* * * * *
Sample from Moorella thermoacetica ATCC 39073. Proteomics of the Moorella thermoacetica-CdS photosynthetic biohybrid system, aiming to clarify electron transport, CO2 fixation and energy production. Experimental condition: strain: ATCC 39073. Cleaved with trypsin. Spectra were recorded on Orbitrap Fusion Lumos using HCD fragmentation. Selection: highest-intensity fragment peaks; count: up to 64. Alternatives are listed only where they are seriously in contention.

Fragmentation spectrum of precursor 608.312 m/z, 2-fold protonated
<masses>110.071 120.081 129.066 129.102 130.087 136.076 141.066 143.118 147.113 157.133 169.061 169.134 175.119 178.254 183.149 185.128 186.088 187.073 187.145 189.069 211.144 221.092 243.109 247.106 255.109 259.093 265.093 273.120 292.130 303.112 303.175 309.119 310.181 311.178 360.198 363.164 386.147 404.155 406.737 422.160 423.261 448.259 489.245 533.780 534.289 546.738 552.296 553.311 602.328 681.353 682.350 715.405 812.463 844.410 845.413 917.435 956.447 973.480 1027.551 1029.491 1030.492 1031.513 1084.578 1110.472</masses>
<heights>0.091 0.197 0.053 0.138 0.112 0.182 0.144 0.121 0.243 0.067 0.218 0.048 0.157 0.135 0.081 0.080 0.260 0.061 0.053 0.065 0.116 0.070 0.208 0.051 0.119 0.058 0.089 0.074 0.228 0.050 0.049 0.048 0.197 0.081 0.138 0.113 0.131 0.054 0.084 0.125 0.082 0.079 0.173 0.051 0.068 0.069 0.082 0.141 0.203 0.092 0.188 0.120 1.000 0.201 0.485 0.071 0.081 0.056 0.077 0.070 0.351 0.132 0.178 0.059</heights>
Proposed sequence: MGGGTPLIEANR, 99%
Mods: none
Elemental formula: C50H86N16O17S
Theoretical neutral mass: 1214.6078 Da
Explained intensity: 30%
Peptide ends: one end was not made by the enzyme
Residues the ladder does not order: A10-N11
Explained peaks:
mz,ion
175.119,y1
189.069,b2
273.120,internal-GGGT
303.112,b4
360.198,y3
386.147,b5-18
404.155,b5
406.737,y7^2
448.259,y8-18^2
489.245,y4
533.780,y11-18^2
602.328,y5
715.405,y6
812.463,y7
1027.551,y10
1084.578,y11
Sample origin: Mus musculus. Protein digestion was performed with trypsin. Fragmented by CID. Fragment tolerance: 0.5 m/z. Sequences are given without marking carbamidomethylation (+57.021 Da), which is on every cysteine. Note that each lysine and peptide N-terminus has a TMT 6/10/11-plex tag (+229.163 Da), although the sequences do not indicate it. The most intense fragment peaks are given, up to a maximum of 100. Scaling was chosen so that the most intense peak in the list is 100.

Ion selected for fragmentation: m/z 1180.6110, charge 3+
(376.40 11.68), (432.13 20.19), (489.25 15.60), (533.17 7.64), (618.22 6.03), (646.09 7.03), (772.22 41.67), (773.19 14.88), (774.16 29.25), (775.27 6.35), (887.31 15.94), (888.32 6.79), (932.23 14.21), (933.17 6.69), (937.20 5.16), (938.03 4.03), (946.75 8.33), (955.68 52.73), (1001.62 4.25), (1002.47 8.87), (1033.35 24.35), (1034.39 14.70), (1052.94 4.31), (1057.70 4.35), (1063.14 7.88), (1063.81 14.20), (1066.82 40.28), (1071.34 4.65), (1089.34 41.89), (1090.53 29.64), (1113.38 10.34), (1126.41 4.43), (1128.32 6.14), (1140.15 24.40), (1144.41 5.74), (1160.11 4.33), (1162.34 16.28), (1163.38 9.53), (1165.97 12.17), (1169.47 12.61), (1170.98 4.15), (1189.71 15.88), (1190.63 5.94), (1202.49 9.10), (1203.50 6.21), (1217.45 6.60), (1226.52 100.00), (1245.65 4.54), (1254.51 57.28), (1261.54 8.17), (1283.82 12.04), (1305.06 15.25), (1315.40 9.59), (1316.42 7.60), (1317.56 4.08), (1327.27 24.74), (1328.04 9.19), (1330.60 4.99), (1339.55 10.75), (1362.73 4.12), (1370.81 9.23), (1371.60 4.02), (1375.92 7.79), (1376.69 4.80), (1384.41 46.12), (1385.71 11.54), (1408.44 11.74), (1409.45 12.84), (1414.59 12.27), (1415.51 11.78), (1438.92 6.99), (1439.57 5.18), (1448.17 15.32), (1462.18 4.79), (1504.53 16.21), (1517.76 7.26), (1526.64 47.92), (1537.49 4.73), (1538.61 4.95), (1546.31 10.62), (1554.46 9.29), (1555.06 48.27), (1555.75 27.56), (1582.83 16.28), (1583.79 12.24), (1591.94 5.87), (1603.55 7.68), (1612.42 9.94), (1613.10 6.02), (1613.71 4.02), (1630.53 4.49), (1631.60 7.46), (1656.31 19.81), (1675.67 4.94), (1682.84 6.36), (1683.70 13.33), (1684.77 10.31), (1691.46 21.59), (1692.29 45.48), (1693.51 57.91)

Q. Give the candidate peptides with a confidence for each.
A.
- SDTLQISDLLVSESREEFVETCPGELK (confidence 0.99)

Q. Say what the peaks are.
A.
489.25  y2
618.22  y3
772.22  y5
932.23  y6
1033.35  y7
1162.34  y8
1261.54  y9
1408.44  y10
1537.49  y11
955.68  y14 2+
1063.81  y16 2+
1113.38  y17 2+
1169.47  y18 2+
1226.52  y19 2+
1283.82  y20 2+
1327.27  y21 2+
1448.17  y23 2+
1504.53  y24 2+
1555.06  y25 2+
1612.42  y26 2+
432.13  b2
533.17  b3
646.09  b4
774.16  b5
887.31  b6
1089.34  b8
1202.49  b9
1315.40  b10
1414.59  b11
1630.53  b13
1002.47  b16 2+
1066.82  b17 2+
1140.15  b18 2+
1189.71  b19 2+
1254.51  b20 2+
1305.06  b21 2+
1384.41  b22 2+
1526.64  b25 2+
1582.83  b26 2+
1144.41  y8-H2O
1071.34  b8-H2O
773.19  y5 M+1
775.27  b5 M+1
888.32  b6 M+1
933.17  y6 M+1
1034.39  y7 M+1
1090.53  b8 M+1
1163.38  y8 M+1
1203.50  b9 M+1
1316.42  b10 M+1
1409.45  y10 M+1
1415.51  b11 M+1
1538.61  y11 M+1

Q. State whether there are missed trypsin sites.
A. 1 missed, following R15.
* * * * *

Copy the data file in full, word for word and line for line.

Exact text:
Sample from Moorella thermoacetica ATCC 39073. Proteomics of the Moorella thermoacetica-CdS photosynthetic biohybrid system, aiming to clarify electron transport, CO2 fixation and energy production. Experimental condition: strain: ATCC 39073. Cleaved with trypsin. Spectra were recorded on Orbitrap Fusion Lumos using HCD fragmentation. Selection: highest-intensity fragment peaks; count: up to 64. Alternatives are listed only where they are seriously in contention.

Fragmentation spectrum of precursor 608.312 m/z, 2-fold protonated
<masses>110.071 120.081 129.066 129.102 130.087 136.076 141.066 143.118 147.113 157.133 169.061 169.134 175.119 178.254 183.149 185.128 186.088 187.073 187.145 189.069 211.144 221.092 243.109 247.106 255.109 259.093 265.093 273.120 292.130 303.112 303.175 309.119 310.181 311.178 360.198 363.164 386.147 404.155 406.737 422.160 423.261 448.259 489.245 533.780 534.289 546.738 552.296 553.311 602.328 681.353 682.350 715.405 812.463 844.410 845.413 917.435 956.447 973.480 1027.551 1029.491 1030.492 1031.513 1084.578 1110.472</masses>
<heights>0.091 0.197 0.053 0.138 0.112 0.182 0.144 0.121 0.243 0.067 0.218 0.048 0.157 0.135 0.081 0.080 0.260 0.061 0.053 0.065 0.116 0.070 0.208 0.051 0.119 0.058 0.089 0.074 0.228 0.050 0.049 0.048 0.197 0.081 0.138 0.113 0.131 0.054 0.084 0.125 0.082 0.079 0.173 0.051 0.068 0.069 0.082 0.141 0.203 0.092 0.188 0.120 1.000 0.201 0.485 0.071 0.081 0.056 0.077 0.070 0.351 0.132 0.178 0.059</heights>
Proposed sequence: MGGGTPLIEANR, 99%
Mods: none
Elemental formula: C50H86N16O17S
Theoretical neutral mass: 1214.6078 Da
Explained intensity: 30%
Peptide ends: one end was not made by the enzyme
Residues the ladder does not order: A10-N11
Explained peaks:
mz,ion
175.119,y1
189.069,b2
273.120,internal-GGGT
303.112,b4
360.198,y3
386.147,b5-18
404.155,b5
406.737,y7^2
448.259,y8-18^2
489.245,y4
533.780,y11-18^2
602.328,y5
715.405,y6
812.463,y7
1027.551,y10
1084.578,y11
Sample origin: Mus musculus. Protein digestion was performed with trypsin. Fragmented by CID. Fragment tolerance: 0.5 m/z. Sequences are given without marking carbamidomethylation (+57.021 Da), which is on every cysteine. Note that each lysine and peptide N-terminus has a TMT 6/10/11-plex tag (+229.163 Da), although the sequences do not indicate it. The most intense fragment peaks are given, up to a maximum of 100. Scaling was chosen so that the most intense peak in the list is 100.

Ion selected for fragmentation: m/z 1180.6110, charge 3+
(376.40 11.68), (432.13 20.19), (489.25 15.60), (533.17 7.64), (618.22 6.03), (646.09 7.03), (772.22 41.67), (773.19 14.88), (774.16 29.25), (775.27 6.35), (887.31 15.94), (888.32 6.79), (932.23 14.21), (933.17 6.69), (937.20 5.16), (938.03 4.03), (946.75 8.33), (955.68 52.73), (1001.62 4.25), (1002.47 8.87), (1033.35 24.35), (1034.39 14.70), (1052.94 4.31), (1057.70 4.35), (1063.14 7.88), (1063.81 14.20), (1066.82 40.28), (1071.34 4.65), (1089.34 41.89), (1090.53 29.64), (1113.38 10.34), (1126.41 4.43), (1128.32 6.14), (1140.15 24.40), (1144.41 5.74), (1160.11 4.33), (1162.34 16.28), (1163.38 9.53), (1165.97 12.17), (1169.47 12.61), (1170.98 4.15), (1189.71 15.88), (1190.63 5.94), (1202.49 9.10), (1203.50 6.21), (1217.45 6.60), (1226.52 100.00), (1245.65 4.54), (1254.51 57.28), (1261.54 8.17), (1283.82 12.04), (1305.06 15.25), (1315.40 9.59), (1316.42 7.60), (1317.56 4.08), (1327.27 24.74), (1328.04 9.19), (1330.60 4.99), (1339.55 10.75), (1362.73 4.12), (1370.81 9.23), (1371.60 4.02), (1375.92 7.79), (1376.69 4.80), (1384.41 46.12), (1385.71 11.54), (1408.44 11.74), (1409.45 12.84), (1414.59 12.27), (1415.51 11.78), (1438.92 6.99), (1439.57 5.18), (1448.17 15.32), (1462.18 4.79), (1504.53 16.21), (1517.76 7.26), (1526.64 47.92), (1537.49 4.73), (1538.61 4.95), (1546.31 10.62), (1554.46 9.29), (1555.06 48.27), (1555.75 27.56), (1582.83 16.28), (1583.79 12.24), (1591.94 5.87), (1603.55 7.68), (1612.42 9.94), (1613.10 6.02), (1613.71 4.02), (1630.53 4.49), (1631.60 7.46), (1656.31 19.81), (1675.67 4.94), (1682.84 6.36), (1683.70 13.33), (1684.77 10.31), (1691.46 21.59), (1692.29 45.48), (1693.51 57.91)

Q. Give the candidate peptides with a confidence for each.
A.
- SDTLQISDLLVSESREEFVETCPGELK (confidence 0.99)

Q. Say what the peaks are.
A.
489.25  y2
618.22  y3
772.22  y5
932.23  y6
1033.35  y7
1162.34  y8
1261.54  y9
1408.44  y10
1537.49  y11
955.68  y14 2+
1063.81  y16 2+
1113.38  y17 2+
1169.47  y18 2+
1226.52  y19 2+
1283.82  y20 2+
1327.27  y21 2+
1448.17  y23 2+
1504.53  y24 2+
1555.06  y25 2+
1612.42  y26 2+
432.13  b2
533.17  b3
646.09  b4
774.16  b5
887.31  b6
1089.34  b8
1202.49  b9
1315.40  b10
1414.59  b11
1630.53  b13
1002.47  b16 2+
1066.82  b17 2+
1140.15  b18 2+
1189.71  b19 2+
1254.51  b20 2+
1305.06  b21 2+
1384.41  b22 2+
1526.64  b25 2+
1582.83  b26 2+
1144.41  y8-H2O
1071.34  b8-H2O
773.19  y5 M+1
775.27  b5 M+1
888.32  b6 M+1
933.17  y6 M+1
1034.39  y7 M+1
1090.53  b8 M+1
1163.38  y8 M+1
1203.50  b9 M+1
1316.42  b10 M+1
1409.45  y10 M+1
1415.51  b11 M+1
1538.61  y11 M+1

Q. State whether there are missed trypsin sites.
A. 1 missed, following R15.